By: Sandy Kaminski, HR Maxim
On September 5, 2018, Michigan became the 11th state to enact a mandatory paid sick leave law - the Earned Sick Time Act. This Act requires employers to provide employees with earned sick time. On December 12, 2018, the Act was amended and is now known as the Paid Medical Leave Act.
What does this mean for Michigan employers? Well - that depends. If you have 50 or more employees, keep reading because you are a covered employer under the Act. If you have less than 50 employees, you are not a covered employer under the Act but should still keep reading because you are an inquiring mind that wants to know about the Act!
Covered Employers. The Act applies to employers with 50 or more employees and defines "eligible employees" to include individuals engaged in service to an employer in the business of the employer and from whom the employer is required to withhold for federal income tax purposes. However, there are many eligible exceptions.
- Exempt employees;
- Private employees covered by an effective collective bargaining agreement;
- Certain employees covered by federal railway labor and railroad unemployment insurance laws;
- Employees whose primary work location is not in Michigan;
- Employees who work fewer than 25 weeks in a calendar year for a job scheduled for 25 weeks or fewer;
- Variable-hour employees; and
- Employees who work, on average, fewer than 25 hours per week during the immediately preceding calendar year.
Accrual and carryover of leave. Leave accrues at the rate of 1 hour of paid medical leave for every 35 hours worked. Employers are not required to allow accrual of more than 1 hour of leave per calendar week. Employers may limit accrual, use, and carryover of paid leave to 40 hours per benefit year.
As a covered employer, you can opt to front-load leave by providing at least 40 hours of paid medical leave to eligible employees at the beginning of the benefit year. For new hires, you can prorate the front-load. Additionally, front-loaded leave is not required to be carried over to the following benefit year.
Leave begins to accrue on the later of the effective date of the law, which was March 29, 2019, or upon hire. Employers can require new hires to wait 90 days until using accrued leave.
Existing leave policies. The law indicates minimum requirements and odes not supersede and other law or policy that provides more generous leave rights. Meaning, if an employer adopts their own leave policy that provides more generous leave accrual, use, and carryover - carry on as usual! There is no need to offer additional paid sick leave.
Use of leave. What can employees use paid medical leave for?
- For absences resulting from an employee's mental or physical illness, injury, or health condition; to accommodate the employee's need for medical diagnosis, care, or treatment of a mental or physical illness, injury or health condition; or an employee's need for preventive medical care;
- To allow an employee to provide care for a family member with a mental or physical illness, injury, or health condition; care of a family member who needs medical diagnosis, care, or treatment of mental or physical illness, injury, or health condition; or care for a family member who needs preventative medical care;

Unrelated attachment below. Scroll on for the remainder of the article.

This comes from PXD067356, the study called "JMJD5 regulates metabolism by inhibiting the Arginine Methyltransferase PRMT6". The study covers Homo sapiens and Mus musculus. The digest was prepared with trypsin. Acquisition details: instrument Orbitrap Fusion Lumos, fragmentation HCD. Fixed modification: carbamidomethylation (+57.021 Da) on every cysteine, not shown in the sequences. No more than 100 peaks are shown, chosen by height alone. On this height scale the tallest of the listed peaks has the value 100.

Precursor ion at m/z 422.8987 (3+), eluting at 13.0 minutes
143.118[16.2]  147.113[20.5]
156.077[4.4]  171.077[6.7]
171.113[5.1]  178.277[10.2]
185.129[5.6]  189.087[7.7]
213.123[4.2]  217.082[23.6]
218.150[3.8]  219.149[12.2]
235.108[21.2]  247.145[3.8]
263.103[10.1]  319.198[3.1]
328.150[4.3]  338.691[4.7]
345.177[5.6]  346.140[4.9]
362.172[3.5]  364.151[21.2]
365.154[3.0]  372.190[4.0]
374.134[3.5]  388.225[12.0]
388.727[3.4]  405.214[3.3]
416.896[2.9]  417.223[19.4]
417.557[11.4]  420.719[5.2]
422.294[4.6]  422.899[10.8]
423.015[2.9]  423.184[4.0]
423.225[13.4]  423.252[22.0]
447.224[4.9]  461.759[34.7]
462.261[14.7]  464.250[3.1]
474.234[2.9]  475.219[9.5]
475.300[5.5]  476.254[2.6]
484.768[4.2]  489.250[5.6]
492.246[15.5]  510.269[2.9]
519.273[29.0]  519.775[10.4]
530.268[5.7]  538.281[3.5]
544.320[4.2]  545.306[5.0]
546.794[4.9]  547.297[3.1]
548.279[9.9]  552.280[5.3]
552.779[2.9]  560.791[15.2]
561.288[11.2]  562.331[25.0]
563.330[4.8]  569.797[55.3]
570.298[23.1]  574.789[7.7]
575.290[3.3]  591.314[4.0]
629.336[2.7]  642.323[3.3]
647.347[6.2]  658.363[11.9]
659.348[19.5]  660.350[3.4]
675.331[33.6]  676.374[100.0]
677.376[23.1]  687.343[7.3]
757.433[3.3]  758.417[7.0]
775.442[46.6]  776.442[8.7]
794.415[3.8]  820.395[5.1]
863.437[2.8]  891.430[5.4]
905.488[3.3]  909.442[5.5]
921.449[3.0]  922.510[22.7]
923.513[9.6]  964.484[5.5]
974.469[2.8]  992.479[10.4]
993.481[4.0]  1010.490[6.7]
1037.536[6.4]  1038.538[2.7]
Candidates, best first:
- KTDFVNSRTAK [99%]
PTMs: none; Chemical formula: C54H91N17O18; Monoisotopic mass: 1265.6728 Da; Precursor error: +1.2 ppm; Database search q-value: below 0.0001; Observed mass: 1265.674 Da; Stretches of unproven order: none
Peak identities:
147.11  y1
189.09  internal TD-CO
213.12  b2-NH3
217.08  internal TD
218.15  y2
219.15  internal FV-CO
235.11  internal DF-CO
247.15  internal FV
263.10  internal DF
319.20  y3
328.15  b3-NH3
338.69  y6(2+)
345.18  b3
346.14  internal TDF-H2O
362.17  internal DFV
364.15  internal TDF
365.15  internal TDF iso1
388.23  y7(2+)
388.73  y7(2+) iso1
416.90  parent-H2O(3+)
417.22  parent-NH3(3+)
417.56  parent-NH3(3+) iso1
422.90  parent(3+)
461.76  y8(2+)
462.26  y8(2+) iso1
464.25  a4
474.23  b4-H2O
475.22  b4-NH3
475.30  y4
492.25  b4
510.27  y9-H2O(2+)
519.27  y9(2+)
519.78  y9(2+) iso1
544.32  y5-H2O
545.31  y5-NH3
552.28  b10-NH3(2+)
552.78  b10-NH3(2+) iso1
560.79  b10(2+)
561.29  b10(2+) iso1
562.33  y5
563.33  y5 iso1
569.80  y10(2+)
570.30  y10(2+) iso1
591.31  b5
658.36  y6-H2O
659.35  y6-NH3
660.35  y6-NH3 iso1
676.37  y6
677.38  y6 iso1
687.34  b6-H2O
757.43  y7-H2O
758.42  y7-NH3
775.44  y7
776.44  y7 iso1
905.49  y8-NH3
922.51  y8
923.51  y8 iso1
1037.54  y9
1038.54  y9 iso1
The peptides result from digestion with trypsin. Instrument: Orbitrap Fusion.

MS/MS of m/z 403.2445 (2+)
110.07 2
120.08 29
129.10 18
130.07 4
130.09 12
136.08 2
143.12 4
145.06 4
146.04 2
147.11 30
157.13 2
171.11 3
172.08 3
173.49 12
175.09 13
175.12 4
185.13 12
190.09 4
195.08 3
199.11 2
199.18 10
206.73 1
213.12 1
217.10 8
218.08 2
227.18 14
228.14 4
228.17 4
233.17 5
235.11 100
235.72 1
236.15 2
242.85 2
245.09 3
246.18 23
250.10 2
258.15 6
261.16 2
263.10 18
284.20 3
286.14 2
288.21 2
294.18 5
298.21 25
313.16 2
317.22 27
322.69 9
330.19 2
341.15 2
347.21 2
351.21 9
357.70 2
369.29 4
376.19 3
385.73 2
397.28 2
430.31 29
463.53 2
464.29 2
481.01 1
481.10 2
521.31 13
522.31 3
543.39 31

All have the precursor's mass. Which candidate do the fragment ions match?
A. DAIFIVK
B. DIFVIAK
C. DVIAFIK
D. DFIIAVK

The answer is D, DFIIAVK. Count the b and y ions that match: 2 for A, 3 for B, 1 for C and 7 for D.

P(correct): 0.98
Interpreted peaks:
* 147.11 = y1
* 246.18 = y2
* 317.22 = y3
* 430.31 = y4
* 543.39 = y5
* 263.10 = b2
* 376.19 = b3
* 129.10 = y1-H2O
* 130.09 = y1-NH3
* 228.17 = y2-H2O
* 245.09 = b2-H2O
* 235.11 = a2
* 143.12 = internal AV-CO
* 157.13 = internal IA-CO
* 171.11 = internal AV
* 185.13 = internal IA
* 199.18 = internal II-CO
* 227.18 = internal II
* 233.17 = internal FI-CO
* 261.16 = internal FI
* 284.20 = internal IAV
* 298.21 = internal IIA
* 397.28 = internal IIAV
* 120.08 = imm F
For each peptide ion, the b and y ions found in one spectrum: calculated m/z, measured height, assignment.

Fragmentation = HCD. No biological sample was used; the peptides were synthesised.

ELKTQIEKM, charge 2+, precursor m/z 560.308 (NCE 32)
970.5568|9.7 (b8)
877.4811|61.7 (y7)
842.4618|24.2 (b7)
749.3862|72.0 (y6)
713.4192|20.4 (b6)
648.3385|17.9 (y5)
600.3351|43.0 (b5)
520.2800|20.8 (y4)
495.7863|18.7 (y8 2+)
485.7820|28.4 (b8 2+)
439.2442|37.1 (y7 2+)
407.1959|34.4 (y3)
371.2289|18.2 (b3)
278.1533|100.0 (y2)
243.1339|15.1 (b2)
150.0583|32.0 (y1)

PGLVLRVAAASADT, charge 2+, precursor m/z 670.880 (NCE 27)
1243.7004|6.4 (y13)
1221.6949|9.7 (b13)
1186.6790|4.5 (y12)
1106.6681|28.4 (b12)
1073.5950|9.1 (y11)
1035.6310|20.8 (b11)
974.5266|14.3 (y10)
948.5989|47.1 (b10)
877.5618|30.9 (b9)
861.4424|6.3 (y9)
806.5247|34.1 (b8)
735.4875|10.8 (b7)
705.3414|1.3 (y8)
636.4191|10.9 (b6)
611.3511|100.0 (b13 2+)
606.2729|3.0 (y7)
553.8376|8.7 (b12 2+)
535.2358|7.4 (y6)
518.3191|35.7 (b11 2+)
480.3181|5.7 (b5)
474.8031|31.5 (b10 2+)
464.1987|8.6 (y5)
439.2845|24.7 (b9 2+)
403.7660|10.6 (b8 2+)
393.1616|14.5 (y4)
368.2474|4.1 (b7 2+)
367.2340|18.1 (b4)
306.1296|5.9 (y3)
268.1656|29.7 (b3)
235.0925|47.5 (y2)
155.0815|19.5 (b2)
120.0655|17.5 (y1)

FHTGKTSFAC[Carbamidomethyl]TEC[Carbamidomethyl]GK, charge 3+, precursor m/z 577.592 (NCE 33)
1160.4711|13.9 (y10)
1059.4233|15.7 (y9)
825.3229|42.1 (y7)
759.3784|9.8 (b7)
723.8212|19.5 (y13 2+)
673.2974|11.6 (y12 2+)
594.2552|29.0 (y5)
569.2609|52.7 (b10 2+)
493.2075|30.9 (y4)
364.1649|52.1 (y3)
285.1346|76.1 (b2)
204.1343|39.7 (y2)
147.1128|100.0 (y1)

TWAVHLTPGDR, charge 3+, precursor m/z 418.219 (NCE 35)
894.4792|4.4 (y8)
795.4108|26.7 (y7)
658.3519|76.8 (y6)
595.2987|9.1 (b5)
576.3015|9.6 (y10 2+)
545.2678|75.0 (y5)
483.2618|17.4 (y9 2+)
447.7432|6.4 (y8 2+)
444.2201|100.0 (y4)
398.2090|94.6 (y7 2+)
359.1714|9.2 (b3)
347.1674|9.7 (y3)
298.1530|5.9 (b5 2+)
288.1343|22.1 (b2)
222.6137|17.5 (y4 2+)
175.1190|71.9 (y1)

- For absences related to domestic violence or sexual assault of the employee or the employee's family member, including, but not limited to, medical or psychological care or counseling, victim services, legal services, relocation, and participation in civil or criminal proceedings related to the incident;
- For meetings at a child's school or place of care related to the child's health, disability, or effective of domestic violence or sexual assault on the child; and
- When the employee's place of business has been closed by order of a public official for any health-related or when an employee's child's school or place of care has been closed for a health-related reason.
Leave must be utilized in 1-hour increments unless the employer has a different policy that is in writing in an employee handbook or other benefits document.
Family members. Family members include:
- A biological, adopted, or foster child, stepchild, or legal ward or a child to whom the employee stand in logo parentis;
- A biological parent, foster parent, stepparent, adoptive parent, or legal guardian of the employee or the employee's spouse or a person who stood in logo parentis when the employee was a minor child
- Spouses; and
- Grandparents, grandchild, and biological, foster, or adopted siblings.
Notice and verification of leave. Employers may require employees to comply with the employer's usual notice, procedural, and documentation requirements for requesting leave. Employees must be given at least 3 days to provide required documentation.
Employers may require reasonable documentation relative to leave taken for purposes related to domestic violence or sexual assault; however, the employer may not require that this documentation explain the details of the violence. Any health information or information pertaining to domestic violence or sexual assault must be treated as confidential.
Employers are not prohibited from applying standard discipline or discharge to employees who fail to company with the usual notice, procedural, and documentation requirements for requesting leave.
Payout on termination. Employers are not required to pay unused, accrued paid medical leave to employees upon termination.
Notice and record keeping requirements. Employers must display a poster in a conspicuous place accessible to eligible employees detailing the amount of leave to be provided, terms under which leave may be used, and employees' rights to file complaints for violations of the Act.
Employers must maintain records documenting employees' hours worked and earned sick time taken for at least 1 year.
If you need help with Paid Medical Leave Act compliance - Call HR Maxim at 586.842.3777 or email.